Hey everyone! Since D.O.R.K. is coming out in just THREE SHORT DAYS, I decided to post a little snippet from Chapter 1 here on my blog as a teaser. This part takes place after Madison’s father’s best friend, Cass, comes to Kentucky from Beverly Hills for a visit. I think the rest is pretty self-explanatory. Enjoy!
“Dad,” I say entreatingly, “please tell me the truth. Do…” I swallow. “Do you really own a mansion in Beverly Hills?”
His right hand goes up to rumple his ear-length brown hair, and he sighs heavily. Dad closes his eyes tightly, and then says, “Yeah… It’s mine. I gave it to Cass when you were a baby.”
WTF. Who gives away a mansion?? “Dad, what the hell did you do that gave us $7.8 million?”
He chuckles a little. “$7.8 million isn’t even the half of it.”
My eyes grow wide. He said isn’t, not wasn’t. “Whoa… Daddy, are we still rich?”
He sits down on the bed next to me and says, “Hand me the laptop.” This time his voice is soft and non-threatening. I hand him the laptop, and he goes to YouTube and searches, “M.A.D. documentary,” and chooses one of the results on the next page.
M.A.D…. Oh, yeah! Looking through the results, I suddenly remember where I’ve seen that acronym before. It’s a stage name.
Before he plays the video, he pauses it, and turns to me. “I’m showing you this because you girls are right. You need to know the truth. But before we watch this, just know that I…” He sighs, and swallows hard. “I kept this from you for a reason. You may not understand at first, but just know that I love you, and I would never purposely hurt you.” I nod slowly, not sure what to expect, and he presses play on the video.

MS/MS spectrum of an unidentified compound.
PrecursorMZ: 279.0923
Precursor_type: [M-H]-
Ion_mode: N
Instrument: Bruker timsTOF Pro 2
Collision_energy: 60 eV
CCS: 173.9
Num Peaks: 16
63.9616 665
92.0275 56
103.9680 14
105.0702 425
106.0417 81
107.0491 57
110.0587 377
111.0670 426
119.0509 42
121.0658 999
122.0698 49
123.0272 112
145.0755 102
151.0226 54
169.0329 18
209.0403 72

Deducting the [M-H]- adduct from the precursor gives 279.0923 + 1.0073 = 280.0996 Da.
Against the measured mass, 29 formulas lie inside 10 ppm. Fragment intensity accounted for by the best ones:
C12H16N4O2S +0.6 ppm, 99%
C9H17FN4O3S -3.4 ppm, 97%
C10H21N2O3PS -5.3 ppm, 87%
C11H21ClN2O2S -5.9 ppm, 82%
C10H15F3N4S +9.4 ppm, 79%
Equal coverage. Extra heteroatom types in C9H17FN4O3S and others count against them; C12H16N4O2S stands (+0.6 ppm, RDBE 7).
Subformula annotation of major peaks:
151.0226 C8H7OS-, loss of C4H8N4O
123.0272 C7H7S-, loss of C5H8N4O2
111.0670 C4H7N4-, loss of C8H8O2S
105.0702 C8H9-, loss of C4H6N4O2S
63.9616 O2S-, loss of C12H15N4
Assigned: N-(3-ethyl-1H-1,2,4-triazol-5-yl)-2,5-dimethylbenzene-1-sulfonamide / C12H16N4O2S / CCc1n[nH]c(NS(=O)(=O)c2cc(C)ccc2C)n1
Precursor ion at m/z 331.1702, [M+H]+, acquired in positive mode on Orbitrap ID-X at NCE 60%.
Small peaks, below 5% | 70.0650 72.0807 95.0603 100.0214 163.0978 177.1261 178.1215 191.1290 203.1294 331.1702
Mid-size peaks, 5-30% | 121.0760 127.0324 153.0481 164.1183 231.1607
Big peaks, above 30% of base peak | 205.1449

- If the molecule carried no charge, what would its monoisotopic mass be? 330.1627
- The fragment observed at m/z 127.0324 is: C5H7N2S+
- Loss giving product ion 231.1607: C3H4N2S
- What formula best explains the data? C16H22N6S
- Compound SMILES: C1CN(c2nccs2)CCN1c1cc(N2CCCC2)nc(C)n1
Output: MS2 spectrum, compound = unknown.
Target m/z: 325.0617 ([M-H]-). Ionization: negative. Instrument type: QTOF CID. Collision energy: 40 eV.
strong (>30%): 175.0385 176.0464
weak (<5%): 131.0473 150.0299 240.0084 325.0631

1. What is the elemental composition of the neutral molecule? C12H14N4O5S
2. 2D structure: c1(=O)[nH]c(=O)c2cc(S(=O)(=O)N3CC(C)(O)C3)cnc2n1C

The video opens with the title in bold white letters:
“The Disappearance of M.A.D.”
It continues with an introduction to the life and background of M.A.D., a rock star who was big in the mid- to late 90s. His band, Weep With The Willows, was last active during the year 1998, and wrote songs that made it onto the Top 100 list. Millions of people worshipped him back then, and now I remember hearing his songs on the radio when I was younger and seeing them in the “other” results when I was learning music on YouTube. The guy in the pictures they’re showing looks eerily similar to younger pictures I’ve seen of Dad, although it’s hard to tell with all that guyliner.
“M.A.D., born Michael Andrew Daley, became a legend in his time,” the narrator says. “But one night in December of 1998, all of that changed for good. A little baby girl came into his life in a wicker basket, which was covered in pink ruffles and ribbons.” A picture of the basket with the baby in it is shown. “The basket was left at Daley’s mansion in LA by a dark-haired woman in a ski mask and black clothing, and there was a simple note tied to the basket which read, ‘She’s yours. Take good care of her.’ At first sight, Daley knew that the baby girl was his, and he announced her arrival to the world. Madison Daley, popularly known as ‘The Basket Baby,’ became America’s sweetheart and at first, her arrival into her father’s life skyrocketed her Daddy’s career by drawing attention to his music.” They show an adorable picture of Dad and me that is currently hanging in a frame on my wall.
Dad pauses the video to give me a chance to breathe. He goes to Wikipedia while I’m processing everything, and opens it up to M.A.D.’s page. Dad scrolls down and points to the “Born” section, which reads: